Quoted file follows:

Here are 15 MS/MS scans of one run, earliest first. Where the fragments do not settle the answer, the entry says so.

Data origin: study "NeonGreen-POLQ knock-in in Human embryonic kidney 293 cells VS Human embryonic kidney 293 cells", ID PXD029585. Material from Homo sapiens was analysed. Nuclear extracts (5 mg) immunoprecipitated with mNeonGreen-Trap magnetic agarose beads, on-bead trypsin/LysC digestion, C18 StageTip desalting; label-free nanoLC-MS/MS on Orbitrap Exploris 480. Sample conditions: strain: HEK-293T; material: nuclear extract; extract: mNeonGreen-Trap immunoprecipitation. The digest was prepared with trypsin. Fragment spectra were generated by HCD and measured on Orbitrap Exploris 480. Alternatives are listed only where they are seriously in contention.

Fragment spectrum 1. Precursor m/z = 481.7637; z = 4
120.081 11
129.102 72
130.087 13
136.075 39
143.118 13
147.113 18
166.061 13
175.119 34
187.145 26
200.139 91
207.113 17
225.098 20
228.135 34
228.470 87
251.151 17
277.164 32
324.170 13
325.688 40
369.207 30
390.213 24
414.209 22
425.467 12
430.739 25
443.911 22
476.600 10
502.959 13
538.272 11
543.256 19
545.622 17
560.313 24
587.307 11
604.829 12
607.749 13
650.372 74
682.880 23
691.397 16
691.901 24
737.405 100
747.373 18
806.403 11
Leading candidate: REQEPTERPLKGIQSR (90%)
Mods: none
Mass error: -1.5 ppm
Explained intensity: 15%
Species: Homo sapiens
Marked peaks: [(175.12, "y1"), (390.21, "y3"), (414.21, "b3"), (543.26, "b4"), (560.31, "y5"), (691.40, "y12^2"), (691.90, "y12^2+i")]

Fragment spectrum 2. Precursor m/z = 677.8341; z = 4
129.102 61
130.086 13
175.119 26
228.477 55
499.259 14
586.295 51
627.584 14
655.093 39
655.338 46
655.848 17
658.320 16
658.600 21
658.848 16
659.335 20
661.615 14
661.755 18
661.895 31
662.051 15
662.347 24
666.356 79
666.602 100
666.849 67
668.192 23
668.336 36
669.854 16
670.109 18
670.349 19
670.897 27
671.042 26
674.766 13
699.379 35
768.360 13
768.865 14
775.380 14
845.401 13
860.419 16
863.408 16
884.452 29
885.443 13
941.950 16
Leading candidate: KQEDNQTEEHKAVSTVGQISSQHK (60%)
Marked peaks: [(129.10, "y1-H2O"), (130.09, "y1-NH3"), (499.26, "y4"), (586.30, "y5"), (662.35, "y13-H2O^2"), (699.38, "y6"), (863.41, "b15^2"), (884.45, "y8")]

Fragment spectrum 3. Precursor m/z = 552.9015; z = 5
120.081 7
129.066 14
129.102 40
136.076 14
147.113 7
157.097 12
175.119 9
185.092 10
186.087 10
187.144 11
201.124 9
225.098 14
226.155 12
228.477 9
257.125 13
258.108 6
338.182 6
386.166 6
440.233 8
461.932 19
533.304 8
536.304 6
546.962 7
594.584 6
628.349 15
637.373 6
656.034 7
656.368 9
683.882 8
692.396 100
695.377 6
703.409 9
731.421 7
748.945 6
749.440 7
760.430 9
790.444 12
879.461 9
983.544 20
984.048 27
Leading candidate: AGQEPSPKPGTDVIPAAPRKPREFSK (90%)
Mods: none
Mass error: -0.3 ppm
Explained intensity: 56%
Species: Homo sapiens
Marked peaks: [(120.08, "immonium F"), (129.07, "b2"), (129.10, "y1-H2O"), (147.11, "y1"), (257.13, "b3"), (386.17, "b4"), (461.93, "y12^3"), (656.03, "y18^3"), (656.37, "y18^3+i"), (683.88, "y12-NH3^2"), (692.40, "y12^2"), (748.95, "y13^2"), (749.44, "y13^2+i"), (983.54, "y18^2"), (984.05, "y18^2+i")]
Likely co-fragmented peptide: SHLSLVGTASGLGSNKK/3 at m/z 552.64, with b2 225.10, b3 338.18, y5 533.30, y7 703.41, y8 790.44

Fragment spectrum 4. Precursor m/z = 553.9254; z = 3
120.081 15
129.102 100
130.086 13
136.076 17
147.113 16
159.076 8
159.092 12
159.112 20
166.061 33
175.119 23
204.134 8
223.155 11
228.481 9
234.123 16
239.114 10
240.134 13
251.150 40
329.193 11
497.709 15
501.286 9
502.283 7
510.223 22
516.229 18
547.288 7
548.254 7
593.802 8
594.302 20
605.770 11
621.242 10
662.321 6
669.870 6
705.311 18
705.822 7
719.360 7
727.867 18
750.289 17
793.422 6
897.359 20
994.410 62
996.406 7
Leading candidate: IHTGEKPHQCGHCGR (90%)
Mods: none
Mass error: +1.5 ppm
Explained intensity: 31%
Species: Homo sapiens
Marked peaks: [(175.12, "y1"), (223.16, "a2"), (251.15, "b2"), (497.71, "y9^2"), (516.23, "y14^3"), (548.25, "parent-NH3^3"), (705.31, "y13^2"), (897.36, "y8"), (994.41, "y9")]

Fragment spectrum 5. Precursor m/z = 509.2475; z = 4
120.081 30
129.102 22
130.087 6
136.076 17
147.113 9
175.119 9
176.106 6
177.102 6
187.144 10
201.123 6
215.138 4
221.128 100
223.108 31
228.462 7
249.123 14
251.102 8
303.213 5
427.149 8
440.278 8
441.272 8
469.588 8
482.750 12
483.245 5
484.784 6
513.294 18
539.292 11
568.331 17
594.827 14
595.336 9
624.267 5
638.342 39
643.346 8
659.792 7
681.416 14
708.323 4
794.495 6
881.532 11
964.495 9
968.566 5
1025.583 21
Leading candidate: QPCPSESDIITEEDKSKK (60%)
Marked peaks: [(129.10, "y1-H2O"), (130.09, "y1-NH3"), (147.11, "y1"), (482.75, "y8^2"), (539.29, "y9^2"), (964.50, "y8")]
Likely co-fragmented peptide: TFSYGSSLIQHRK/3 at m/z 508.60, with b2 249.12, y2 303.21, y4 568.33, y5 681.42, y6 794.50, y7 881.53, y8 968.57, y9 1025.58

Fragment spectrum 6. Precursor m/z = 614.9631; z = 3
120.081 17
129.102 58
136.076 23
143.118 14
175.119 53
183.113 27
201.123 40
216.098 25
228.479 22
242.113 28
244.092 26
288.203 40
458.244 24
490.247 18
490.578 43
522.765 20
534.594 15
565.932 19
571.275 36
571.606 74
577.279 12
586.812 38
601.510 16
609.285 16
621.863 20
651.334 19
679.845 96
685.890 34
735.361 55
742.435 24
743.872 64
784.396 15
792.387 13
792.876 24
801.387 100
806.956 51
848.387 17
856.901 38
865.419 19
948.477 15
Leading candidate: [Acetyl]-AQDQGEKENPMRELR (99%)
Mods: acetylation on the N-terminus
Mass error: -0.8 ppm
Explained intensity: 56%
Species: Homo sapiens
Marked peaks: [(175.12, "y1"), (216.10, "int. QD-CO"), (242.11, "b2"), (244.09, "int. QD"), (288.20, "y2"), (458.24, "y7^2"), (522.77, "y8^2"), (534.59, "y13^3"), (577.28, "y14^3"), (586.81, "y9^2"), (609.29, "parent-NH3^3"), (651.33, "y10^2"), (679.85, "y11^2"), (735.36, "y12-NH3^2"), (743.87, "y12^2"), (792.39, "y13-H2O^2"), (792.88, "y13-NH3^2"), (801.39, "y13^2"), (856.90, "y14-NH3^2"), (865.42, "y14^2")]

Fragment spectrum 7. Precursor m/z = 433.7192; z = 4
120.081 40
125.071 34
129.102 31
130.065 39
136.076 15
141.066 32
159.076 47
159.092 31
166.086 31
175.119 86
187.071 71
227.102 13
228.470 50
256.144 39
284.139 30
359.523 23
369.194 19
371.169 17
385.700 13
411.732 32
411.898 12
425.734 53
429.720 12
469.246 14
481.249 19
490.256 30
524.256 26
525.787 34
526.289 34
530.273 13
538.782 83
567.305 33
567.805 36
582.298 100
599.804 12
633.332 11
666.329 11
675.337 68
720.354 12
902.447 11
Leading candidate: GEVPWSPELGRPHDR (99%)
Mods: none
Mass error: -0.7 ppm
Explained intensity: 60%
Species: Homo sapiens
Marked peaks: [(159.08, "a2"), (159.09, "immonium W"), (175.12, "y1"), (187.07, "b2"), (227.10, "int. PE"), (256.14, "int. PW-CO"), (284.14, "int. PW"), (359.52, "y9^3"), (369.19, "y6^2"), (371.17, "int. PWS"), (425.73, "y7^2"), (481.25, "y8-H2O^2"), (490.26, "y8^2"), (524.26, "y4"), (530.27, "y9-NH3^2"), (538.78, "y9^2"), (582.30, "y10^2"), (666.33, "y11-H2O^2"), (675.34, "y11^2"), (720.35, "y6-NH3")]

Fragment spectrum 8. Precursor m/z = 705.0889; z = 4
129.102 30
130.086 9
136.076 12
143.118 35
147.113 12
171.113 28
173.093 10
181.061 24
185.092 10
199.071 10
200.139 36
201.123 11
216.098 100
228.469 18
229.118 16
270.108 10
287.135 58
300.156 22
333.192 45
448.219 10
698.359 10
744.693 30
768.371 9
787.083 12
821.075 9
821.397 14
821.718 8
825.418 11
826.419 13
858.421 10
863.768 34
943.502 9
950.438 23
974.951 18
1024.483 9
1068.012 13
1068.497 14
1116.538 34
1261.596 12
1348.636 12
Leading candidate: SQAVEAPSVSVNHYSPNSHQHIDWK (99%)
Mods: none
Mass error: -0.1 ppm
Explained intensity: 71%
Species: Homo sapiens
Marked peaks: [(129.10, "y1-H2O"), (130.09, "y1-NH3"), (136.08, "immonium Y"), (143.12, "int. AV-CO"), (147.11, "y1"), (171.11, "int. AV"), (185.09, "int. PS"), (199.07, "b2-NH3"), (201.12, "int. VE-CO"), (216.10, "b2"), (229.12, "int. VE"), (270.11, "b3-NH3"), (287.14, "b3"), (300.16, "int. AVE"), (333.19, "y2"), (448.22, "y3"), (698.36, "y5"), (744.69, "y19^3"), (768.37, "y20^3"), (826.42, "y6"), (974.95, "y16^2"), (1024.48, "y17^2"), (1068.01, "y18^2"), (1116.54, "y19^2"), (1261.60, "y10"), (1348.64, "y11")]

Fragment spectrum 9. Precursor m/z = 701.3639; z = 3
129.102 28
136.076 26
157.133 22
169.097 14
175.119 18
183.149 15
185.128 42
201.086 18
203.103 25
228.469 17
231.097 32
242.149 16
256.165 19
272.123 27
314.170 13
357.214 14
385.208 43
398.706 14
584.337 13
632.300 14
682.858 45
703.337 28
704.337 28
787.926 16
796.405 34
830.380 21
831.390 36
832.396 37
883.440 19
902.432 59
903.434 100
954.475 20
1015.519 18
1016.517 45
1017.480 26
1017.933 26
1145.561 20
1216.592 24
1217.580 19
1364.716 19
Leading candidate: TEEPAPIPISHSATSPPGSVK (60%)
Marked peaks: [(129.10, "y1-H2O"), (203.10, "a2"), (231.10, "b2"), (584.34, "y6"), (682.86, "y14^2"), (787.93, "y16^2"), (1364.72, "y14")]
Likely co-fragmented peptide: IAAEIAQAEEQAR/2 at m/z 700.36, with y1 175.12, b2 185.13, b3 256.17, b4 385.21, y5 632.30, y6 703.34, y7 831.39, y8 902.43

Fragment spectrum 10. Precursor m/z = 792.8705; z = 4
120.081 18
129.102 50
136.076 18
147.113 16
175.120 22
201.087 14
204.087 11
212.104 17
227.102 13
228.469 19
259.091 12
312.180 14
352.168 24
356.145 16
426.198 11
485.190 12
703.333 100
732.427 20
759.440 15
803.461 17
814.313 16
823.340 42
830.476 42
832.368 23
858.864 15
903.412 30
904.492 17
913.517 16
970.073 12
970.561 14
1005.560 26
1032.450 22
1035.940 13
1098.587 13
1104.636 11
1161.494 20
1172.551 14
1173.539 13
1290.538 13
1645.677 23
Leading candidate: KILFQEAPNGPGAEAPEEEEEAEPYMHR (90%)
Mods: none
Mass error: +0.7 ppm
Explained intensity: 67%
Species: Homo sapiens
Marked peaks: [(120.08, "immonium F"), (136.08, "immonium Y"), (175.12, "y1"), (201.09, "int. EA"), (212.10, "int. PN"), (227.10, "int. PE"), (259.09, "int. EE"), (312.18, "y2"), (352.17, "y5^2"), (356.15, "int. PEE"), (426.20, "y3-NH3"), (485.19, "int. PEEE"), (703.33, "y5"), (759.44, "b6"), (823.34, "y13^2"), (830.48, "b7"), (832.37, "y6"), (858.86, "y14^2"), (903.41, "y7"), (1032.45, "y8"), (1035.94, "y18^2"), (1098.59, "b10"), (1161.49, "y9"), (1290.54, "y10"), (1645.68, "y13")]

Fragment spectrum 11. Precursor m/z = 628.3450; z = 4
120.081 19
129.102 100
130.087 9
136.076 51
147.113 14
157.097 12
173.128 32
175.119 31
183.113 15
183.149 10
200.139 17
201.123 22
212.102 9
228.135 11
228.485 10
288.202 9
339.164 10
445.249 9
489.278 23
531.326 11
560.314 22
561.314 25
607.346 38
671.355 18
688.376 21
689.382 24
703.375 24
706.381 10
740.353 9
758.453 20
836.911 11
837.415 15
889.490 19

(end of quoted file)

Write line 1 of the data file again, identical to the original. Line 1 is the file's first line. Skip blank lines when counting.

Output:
Here are 15 MS/MS scans of one run, earliest first. Where the fragments do not settle the answer, the entry says so.